The population keeps aging and shrinking, but new housing keeps getting built even though Japan has a glut of unused dwellings.

There are various reasons for this anomaly, including decades-old tax incentives that compel landowners who live elsewhere to keep dwellings, even if they are uninhabited, standing instead of razing such structures, a society that prefers new homes over used, and developers who cater to this proclivity and build housing not designed for multiple generations, rendering the value of a used unit virtually nil.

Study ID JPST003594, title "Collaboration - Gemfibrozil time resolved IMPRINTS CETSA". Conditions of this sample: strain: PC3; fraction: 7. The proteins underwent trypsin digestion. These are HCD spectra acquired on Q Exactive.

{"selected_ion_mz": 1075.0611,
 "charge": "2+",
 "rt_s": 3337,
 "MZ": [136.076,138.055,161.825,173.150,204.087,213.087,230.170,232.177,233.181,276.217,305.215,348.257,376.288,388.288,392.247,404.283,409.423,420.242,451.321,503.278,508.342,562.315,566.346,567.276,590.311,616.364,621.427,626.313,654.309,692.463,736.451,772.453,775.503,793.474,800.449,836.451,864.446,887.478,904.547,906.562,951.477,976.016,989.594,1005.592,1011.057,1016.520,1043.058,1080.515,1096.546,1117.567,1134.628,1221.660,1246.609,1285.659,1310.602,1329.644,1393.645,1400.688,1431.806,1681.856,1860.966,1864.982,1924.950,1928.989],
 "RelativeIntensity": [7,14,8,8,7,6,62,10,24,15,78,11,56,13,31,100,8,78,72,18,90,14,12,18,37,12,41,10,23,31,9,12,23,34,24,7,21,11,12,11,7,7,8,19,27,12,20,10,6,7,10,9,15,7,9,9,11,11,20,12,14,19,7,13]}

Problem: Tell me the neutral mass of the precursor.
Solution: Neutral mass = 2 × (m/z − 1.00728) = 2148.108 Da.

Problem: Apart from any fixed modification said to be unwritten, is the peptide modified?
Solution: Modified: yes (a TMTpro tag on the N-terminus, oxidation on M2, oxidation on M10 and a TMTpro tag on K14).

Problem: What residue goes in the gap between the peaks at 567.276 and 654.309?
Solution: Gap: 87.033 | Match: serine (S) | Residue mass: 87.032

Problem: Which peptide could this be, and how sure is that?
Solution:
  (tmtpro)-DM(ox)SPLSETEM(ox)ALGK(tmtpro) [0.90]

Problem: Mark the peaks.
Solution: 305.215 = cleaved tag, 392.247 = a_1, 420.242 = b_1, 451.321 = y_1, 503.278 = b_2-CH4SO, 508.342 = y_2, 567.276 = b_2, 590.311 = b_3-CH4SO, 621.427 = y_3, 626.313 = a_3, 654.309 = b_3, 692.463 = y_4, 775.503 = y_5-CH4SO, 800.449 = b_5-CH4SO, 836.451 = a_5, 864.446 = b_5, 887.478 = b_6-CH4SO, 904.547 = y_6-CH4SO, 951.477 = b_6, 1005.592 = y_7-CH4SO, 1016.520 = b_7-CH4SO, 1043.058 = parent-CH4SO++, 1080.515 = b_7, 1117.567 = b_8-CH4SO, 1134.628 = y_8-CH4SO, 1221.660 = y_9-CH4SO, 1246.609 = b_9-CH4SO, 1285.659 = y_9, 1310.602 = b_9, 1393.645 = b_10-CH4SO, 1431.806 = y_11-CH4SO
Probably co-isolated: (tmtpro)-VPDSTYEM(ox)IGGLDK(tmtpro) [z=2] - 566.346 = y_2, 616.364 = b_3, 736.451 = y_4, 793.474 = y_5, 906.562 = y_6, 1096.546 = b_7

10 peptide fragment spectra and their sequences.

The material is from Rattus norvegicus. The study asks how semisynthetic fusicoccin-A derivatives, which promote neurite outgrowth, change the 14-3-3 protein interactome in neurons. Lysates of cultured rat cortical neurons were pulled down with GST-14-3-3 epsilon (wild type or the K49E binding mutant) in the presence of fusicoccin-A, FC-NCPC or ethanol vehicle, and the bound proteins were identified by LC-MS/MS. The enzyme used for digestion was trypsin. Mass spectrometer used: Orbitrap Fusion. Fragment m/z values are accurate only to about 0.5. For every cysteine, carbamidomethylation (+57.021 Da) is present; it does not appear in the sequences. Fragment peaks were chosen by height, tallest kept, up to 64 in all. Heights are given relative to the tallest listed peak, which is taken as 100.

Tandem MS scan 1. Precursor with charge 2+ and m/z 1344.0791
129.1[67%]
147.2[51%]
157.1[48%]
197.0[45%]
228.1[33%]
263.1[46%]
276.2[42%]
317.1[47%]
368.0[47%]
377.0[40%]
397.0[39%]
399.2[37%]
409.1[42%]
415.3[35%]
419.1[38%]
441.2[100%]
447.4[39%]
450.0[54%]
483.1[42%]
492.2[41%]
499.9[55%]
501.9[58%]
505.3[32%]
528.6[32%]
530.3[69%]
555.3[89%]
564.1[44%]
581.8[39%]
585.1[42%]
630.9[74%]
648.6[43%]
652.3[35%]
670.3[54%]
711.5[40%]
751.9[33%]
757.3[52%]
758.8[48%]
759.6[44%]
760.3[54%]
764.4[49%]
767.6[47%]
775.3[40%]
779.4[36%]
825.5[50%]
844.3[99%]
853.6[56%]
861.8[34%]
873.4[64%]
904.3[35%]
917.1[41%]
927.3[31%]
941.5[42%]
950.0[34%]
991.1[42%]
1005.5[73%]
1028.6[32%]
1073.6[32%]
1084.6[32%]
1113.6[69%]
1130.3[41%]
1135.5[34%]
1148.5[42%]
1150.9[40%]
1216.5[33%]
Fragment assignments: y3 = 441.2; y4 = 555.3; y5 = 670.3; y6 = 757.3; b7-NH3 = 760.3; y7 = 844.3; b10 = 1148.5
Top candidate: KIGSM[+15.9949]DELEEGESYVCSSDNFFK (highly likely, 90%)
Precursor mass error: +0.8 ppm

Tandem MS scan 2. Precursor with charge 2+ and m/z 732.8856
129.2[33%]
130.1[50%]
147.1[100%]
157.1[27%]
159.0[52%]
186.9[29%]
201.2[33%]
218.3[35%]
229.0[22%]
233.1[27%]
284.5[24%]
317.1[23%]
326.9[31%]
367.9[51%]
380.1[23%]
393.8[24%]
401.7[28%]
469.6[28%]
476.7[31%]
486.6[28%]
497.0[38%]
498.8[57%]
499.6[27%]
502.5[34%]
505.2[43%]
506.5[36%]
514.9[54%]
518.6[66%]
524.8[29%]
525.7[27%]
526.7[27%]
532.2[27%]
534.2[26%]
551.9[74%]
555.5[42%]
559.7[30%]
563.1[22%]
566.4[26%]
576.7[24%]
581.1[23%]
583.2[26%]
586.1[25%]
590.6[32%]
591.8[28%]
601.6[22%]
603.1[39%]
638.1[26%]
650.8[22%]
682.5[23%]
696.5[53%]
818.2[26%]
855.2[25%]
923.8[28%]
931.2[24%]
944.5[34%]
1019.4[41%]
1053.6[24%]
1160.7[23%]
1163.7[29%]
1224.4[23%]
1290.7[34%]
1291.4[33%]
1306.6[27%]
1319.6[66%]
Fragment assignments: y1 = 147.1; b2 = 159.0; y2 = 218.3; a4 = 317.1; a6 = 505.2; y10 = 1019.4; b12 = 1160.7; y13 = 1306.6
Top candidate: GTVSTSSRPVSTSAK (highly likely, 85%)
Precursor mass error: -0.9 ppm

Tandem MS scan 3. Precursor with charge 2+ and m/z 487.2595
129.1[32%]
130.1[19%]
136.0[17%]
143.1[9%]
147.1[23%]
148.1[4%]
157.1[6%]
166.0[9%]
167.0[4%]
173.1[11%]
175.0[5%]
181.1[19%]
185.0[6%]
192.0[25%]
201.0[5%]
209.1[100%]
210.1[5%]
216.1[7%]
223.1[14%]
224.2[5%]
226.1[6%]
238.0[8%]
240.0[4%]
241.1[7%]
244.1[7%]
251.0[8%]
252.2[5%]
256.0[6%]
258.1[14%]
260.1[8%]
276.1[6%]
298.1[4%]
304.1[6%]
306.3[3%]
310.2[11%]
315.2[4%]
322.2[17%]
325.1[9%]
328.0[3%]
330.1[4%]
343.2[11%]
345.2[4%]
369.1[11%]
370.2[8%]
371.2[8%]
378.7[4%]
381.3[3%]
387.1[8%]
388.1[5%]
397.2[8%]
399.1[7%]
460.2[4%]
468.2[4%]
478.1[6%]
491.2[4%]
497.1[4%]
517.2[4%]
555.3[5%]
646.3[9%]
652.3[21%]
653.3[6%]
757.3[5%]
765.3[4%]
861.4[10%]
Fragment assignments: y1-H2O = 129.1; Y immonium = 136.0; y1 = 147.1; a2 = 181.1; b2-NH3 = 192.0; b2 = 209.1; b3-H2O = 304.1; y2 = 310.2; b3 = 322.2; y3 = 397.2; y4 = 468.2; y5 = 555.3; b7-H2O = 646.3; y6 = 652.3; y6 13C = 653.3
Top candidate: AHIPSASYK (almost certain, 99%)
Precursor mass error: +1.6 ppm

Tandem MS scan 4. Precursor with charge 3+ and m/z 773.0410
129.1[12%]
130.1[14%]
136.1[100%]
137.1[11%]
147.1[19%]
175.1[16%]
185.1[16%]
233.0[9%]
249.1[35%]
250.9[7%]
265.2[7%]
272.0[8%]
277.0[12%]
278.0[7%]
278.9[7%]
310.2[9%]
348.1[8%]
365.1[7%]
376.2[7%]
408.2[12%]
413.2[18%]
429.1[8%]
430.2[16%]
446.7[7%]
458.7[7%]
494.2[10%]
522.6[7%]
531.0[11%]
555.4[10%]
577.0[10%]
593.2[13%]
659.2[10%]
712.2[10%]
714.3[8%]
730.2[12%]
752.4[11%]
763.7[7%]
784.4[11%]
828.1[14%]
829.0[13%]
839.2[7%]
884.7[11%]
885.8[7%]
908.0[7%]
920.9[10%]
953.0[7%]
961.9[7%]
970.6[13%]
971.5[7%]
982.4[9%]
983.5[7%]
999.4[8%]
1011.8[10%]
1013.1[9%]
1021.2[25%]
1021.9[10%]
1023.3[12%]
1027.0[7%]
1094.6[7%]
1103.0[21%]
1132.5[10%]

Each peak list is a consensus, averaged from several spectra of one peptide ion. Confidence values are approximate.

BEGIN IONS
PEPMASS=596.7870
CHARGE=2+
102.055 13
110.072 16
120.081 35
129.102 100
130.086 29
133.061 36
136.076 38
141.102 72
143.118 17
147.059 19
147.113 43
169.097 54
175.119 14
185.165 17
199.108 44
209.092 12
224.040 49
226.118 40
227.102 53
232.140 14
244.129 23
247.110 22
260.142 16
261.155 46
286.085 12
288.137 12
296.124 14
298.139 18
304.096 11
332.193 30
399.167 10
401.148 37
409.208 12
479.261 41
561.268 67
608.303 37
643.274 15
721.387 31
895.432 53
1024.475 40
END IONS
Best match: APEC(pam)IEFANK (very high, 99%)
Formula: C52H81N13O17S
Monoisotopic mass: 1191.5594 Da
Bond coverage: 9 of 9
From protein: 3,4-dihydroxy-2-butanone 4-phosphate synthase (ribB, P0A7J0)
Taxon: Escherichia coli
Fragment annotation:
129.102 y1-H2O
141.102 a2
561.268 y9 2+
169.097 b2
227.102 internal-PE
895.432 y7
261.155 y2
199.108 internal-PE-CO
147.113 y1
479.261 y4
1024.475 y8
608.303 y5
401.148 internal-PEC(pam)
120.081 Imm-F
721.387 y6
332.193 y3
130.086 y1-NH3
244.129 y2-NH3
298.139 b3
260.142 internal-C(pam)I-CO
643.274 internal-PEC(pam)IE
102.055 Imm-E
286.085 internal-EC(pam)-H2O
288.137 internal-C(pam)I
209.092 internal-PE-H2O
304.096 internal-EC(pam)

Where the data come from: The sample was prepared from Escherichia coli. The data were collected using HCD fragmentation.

The increase in vacant dwellings, particularly run-down firetraps, has the central and local governments scrambling to address.